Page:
Australian swimmers delivered their worst Olympic performance for 20 years in London, failing to win an individual title and ending up with one relay gold, six silver and three bronze medals.
Swimming Australia quickly announced it would conduct a root-and-branch review, but that was taken out of their hands in the wake of accusations of favouritism and 'schoolboy pranks' that rocked the well-funded sport's establishment.
In addition to Perkins, who won the 1,500 metres freestyle gold at the 1992 Barcelona Games and at Atlanta in 1996, the Australian Sports Commission (ASC) said it had also named eight-times Olympic swimming medallist Petria Thomas to the panel.
The ASC holds the purse strings for government funding of sports Down Under.
The high-powered panel, chaired by former ASC Chairman Wawrick Smith and which includes Australian Institute of Sport Director Matt Favier, would also include business consultant and former Commonwealth Games swimmer Tim Ford, the ASC said in a statement on its website.
Apart from analysing the sport's resource management and talent development programmes, the panel would also interview coaches and swimmers about "current team culture, relevant competitor country analysis and the impact of social media on athlete preparations," the ASC said.
Australia's swim team was dogged by criticism well before the athletes hit the London pool, with Swimming Australia panned by local media for financing the Olympic comeback bids of Ian Thorpe and a number of other ageing former champions.
The team was further slammed for selecting butterfly specialist Nick D'Arcy, who was ordered by a court last year to pay damages for causing severe facial injuries to an Australian Commonwealth Games swimmer when he punched him at a bar in 2008.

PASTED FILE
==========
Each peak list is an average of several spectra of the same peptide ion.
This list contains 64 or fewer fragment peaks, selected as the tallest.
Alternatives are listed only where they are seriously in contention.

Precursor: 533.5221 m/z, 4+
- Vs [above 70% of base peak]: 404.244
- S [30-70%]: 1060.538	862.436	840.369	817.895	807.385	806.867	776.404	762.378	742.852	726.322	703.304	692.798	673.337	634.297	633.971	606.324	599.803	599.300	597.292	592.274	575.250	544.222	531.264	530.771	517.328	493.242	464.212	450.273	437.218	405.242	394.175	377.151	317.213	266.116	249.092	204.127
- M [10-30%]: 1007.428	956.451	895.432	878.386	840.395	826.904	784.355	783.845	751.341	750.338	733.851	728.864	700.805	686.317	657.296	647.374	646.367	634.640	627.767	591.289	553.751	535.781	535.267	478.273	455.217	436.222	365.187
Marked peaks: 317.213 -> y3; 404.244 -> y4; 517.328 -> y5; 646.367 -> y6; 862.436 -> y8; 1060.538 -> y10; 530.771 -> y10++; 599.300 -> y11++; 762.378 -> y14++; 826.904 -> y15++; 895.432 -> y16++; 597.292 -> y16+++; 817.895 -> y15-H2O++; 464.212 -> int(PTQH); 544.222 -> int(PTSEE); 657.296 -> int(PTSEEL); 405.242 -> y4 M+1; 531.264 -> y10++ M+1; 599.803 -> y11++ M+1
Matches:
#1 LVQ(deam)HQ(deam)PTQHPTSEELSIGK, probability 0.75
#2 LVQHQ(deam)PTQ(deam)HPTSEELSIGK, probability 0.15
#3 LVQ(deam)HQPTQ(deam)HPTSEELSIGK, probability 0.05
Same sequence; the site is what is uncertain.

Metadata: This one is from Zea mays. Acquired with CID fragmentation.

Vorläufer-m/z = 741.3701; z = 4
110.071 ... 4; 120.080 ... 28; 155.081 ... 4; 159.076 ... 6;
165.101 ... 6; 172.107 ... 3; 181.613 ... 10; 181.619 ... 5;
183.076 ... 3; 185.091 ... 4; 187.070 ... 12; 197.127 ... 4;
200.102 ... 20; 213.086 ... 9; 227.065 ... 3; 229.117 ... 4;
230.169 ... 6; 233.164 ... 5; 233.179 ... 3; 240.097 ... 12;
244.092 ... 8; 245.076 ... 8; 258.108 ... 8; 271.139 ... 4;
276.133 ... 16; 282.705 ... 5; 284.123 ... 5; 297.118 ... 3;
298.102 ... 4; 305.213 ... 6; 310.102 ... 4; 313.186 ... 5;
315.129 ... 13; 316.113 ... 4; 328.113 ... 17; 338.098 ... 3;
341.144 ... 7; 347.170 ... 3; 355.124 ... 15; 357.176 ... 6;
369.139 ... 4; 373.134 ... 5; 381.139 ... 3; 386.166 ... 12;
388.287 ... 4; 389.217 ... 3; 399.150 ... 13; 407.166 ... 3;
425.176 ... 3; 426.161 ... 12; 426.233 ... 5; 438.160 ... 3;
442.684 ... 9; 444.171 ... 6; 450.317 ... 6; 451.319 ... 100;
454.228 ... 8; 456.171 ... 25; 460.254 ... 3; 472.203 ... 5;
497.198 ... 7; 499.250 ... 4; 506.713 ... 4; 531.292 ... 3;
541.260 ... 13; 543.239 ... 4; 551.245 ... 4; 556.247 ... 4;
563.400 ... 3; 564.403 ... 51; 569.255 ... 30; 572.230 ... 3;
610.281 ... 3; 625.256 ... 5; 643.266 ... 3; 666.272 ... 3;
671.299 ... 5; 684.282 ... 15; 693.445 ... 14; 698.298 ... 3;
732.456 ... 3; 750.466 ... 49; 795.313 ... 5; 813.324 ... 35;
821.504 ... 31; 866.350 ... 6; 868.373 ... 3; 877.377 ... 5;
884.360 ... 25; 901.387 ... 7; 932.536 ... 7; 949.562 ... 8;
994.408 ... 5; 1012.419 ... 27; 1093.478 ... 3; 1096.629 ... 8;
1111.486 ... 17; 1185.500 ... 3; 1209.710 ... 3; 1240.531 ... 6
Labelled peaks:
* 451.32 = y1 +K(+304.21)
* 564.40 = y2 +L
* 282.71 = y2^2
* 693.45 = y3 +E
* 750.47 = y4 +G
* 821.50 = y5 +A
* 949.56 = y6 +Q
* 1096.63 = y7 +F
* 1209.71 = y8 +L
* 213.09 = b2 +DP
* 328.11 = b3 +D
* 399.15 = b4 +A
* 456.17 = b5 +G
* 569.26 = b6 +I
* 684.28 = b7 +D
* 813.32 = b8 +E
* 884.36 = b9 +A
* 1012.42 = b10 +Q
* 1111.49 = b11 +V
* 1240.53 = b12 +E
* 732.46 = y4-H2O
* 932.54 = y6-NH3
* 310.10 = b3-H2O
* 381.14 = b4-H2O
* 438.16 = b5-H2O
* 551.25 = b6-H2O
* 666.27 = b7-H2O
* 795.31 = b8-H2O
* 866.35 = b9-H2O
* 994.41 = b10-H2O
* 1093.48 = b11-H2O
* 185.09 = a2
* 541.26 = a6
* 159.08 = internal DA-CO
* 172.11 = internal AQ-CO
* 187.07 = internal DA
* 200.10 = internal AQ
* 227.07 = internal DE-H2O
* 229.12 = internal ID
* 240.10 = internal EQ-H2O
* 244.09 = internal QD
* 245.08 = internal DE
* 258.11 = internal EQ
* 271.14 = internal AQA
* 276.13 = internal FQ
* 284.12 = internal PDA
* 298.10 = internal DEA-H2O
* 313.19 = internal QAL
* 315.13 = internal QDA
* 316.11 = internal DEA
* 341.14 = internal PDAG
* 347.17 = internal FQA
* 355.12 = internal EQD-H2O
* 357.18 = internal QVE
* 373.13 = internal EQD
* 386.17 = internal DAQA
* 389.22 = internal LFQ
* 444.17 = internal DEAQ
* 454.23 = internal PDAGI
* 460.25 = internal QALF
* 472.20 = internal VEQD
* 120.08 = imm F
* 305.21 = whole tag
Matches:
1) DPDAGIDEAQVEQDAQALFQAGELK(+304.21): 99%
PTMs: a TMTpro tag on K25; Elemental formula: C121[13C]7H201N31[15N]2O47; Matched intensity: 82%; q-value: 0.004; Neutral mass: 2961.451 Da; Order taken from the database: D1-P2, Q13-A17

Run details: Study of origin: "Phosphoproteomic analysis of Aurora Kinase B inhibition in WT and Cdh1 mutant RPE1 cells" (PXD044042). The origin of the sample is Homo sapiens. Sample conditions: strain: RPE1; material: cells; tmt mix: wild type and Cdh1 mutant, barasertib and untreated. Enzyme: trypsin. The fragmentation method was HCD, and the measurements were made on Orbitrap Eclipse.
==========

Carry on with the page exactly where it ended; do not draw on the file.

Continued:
D'Arcy, who avoided payment by declaring bankruptcy, was later embroiled in another scandal when pictures of he and Olympic team mate Kenrick Monk toting firearms at a US gun shop were posted on their Facebook and Twitter accounts.
The most angst was reserved for the team's performance in the pool, however, with particular focus on 100 freestyle world champion James Magnussen and his 4x100 freestyle relay team mates.
Favourites to win both titles, Magnussen was pipped for gold while the relay team finished outside of the medals. All were later swept up in allegations of disruptive behaviour during pre-Olympic training in Manchester.
A number of swimmers have since spoken out about a lack of team cohesion and morale in London with one of the relay members admitting to late-night hi-jinks in Manchester, including prank phone calls and banging on hotel room doors.
Reports also emerged of an incident of bullying within the team, with one rookie swimmer allegedly slapped and taunted over his physique by more senior team mates.
The ASC said procedures would be put in place by the panel to ensure views could be "submitted confidentially", and that it expected the review to be completed before the first quarter of 2013 ahead of annual funding allocations.
- Australian Sports Commission